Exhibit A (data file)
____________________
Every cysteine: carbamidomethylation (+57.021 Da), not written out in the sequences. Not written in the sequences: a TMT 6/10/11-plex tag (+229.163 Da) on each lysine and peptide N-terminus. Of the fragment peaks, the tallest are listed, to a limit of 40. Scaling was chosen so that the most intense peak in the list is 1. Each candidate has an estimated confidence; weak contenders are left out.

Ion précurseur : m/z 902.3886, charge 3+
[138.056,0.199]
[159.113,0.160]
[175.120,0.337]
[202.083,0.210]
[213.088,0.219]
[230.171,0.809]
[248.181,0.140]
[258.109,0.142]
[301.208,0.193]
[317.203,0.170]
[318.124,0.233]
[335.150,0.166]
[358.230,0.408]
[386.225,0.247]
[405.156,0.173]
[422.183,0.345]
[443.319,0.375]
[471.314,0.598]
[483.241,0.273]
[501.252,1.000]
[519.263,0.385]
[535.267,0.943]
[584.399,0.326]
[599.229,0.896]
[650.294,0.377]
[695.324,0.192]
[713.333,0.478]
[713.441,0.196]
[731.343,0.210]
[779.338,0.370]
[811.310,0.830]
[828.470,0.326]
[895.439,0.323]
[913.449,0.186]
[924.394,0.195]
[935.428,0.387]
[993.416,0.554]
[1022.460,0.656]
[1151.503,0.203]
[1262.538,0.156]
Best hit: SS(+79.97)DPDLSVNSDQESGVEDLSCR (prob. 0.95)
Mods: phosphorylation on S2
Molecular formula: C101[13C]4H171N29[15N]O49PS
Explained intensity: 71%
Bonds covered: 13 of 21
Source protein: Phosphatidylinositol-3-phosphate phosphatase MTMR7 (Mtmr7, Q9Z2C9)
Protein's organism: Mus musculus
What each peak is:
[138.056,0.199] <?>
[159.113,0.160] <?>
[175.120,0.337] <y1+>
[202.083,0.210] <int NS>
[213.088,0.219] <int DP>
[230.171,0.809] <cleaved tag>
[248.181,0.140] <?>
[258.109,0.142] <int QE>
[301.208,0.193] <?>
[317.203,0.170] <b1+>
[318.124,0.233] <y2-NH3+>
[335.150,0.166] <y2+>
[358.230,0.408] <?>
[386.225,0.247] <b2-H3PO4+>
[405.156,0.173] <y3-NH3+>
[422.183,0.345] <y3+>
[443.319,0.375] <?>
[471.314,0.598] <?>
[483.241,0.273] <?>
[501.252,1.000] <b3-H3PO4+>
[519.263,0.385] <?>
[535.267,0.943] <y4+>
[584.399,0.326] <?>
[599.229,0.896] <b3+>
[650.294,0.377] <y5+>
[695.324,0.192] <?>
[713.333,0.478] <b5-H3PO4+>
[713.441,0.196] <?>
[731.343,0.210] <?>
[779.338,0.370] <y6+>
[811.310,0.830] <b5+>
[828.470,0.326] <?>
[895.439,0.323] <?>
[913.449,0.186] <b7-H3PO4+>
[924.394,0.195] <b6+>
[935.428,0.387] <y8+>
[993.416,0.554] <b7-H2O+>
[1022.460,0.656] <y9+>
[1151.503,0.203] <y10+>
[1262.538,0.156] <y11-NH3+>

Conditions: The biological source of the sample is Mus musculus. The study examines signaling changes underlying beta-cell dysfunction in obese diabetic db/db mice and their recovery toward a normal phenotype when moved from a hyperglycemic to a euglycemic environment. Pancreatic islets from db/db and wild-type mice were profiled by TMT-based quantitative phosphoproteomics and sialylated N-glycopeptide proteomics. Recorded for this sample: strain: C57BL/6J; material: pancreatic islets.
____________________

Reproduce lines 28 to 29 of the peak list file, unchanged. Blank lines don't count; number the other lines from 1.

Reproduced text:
[695.324,0.192]
[713.333,0.478]